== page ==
Sully Plantation, Chantilly Virginia
Originally patented by "Captain" Henry Lee of Westmoreland County, possibly in 1712 or at any rate by 1725. The estate was inherited by his son, Henry Lee of "Leesylvania", who may have established quarters on the property. In his will; Henry Lee of Leesylvania" left his land (then in Loudoun) to his sons, Richard Bland and Theoderick. The older, Richard Bland, selected the northern half, which became his "Sully" plantation. On February 1, l8ll Richard Bland Lee sold to his cousin, Francis Lightfoot Lee. "Sully" passed out of the Lee family in 1839. It was subsequently owned by two families from Dutchess County, New York, a circumstance worth recalling since it may have some bearing in the development of the unusual and engaging piazza. At the time the property was acquired by the Civil Aeronautics Authority, "Sully" was the home of Mr. Frederick Nolting of the State Department.
On June 19, VJ9k9 Richard Bland Lee married Elizabeth Collins of Philadelphia and brought her to "Sully". They spent their honeymoon in a large hewnlog house, dating from his bachelor days, but which disappeared about 1870. While the Lees were residing in the "honeymoon cottage", Liza*s fa-feher made them a visit and penned a letter home to her mother casmenting upon the construction then nearing completion. A fragment which has been preserved merits quoting below: “
They are obliged to go more than three miles to get sand to make mortar for the new house, which is nearly all done but the Plastering and Painting and the Piazza across the front. It is a very clever house, has an elegant hall IS feet wide and a handsome staircase and two very pretty rooms on the first floor. One is 19 by 20 feet and the other 20 by 17 feet. There is two, large and one small chamber in the second story and one handsome and large chamber in the third or garrett story, nearly square with a large window in the gable and another good lodging room besides. Indeed it is and will be a very neate handsome house.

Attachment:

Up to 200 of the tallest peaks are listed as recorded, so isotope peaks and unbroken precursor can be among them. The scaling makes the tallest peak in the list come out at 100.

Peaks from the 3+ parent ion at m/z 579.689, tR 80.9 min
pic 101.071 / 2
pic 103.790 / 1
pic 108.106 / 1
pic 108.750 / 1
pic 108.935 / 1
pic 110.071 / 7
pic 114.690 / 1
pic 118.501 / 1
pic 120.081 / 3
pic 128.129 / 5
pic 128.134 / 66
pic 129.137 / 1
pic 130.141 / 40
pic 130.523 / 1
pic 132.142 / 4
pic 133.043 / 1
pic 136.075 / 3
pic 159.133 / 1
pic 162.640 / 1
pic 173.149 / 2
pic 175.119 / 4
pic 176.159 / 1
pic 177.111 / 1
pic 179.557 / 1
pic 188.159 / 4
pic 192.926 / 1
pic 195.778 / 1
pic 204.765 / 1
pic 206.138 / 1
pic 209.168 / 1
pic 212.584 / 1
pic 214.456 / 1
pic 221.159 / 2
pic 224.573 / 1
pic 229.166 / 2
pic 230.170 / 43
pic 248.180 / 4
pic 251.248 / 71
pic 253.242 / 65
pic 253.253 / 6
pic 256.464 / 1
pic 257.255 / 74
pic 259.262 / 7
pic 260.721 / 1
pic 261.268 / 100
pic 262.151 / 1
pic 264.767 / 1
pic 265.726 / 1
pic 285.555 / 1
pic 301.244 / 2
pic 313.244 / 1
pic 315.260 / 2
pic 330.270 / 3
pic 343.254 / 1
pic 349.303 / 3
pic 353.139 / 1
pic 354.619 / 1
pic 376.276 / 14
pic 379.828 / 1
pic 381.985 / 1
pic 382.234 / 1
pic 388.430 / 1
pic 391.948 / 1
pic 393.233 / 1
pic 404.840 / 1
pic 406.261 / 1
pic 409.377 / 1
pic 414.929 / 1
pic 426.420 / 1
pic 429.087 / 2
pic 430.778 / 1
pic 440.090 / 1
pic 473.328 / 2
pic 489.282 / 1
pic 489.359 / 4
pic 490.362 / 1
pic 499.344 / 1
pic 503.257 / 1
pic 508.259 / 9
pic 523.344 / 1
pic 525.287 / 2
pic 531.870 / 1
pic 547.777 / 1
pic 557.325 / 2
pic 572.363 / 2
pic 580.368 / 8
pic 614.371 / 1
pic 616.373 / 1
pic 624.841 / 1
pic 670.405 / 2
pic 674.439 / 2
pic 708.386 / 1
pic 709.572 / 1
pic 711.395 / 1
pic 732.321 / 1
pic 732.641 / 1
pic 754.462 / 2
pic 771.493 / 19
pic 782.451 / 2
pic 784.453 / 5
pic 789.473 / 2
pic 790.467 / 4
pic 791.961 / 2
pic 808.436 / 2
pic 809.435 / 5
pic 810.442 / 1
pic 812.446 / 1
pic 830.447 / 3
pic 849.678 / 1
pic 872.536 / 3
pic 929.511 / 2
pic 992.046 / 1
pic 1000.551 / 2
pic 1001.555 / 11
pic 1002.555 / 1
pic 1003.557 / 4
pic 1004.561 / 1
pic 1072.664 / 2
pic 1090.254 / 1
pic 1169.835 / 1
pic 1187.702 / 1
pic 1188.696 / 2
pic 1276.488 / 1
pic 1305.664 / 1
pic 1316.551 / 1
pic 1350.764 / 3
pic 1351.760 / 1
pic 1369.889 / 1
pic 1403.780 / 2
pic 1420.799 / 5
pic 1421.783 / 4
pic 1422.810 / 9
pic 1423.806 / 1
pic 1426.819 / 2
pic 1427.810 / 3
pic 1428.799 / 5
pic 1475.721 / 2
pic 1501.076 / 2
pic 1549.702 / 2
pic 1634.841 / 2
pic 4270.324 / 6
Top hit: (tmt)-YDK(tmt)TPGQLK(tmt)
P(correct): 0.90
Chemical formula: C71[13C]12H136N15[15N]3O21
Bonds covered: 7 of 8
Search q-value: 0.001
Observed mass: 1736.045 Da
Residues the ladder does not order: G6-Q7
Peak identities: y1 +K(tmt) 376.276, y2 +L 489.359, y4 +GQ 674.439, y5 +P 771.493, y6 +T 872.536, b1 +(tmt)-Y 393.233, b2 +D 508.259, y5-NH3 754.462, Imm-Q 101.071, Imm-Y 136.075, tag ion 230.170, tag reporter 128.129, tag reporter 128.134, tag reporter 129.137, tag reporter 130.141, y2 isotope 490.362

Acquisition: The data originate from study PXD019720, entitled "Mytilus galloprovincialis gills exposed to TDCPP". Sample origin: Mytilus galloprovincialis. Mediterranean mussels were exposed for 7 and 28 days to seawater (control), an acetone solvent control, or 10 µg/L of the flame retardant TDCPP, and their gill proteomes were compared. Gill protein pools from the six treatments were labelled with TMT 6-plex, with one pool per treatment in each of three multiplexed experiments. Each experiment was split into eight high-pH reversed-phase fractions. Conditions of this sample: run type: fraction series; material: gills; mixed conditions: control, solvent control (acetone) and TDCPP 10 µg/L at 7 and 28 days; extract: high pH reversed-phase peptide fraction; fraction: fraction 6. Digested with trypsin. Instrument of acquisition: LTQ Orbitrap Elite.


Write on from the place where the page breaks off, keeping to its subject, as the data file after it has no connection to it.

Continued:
"The Kitchen is about 60 feet from the house and is a finer one than is in a twenty miles square, and it is, in fact, a Kitchen and Laundry with very handsome chimney with cranes in them. Indeed it is, properly speaking, a compleate Double Kitchen or Kitchen and Washouse and on each end of the •. • (end of text)”
Further corroboration of the buklding date occurs in a letter dated October 24, 1797 from Thomas Lee Shippen to his father and written at "Sully":
"…..This is the seat of Mr. R. B. Lee in Loudoun County, 27 miles from Alexandria, 25 miles from Dumfries and 50 miles from Fredericksburg. We arrived here yesterday from Leesburg before dinner and the great importunity of this delightful family has persuaded us to pass this day with them, when it promised to be like yesterday, a fine one. It has turned out a very bad one and it rained harder than I have seen it rain these many months* Happy travelers to have such a shelter from the storm. I would fain give you some idea of the elegance in which this kinsman has settled himself to make amends for the caprice of his fellow citizens ——. The house is new, built by himself about three years ago, and lately furnished in Philadelphia with every article of silver-plate, mahogany, Wilton carpeting and glassware that can be conceived of that you will find in the very best furnished houses in Philadelphia, parlours and chambers completely equiped with every luxury as well as convenience."
"Sully" has been enlarged but never basically altered. The east wing is roughly contemporaneous with the main block and was probably added before l800. The west wing or attached kitchen was developed about 1850 with a shed roof which subsequently was altered to a gable.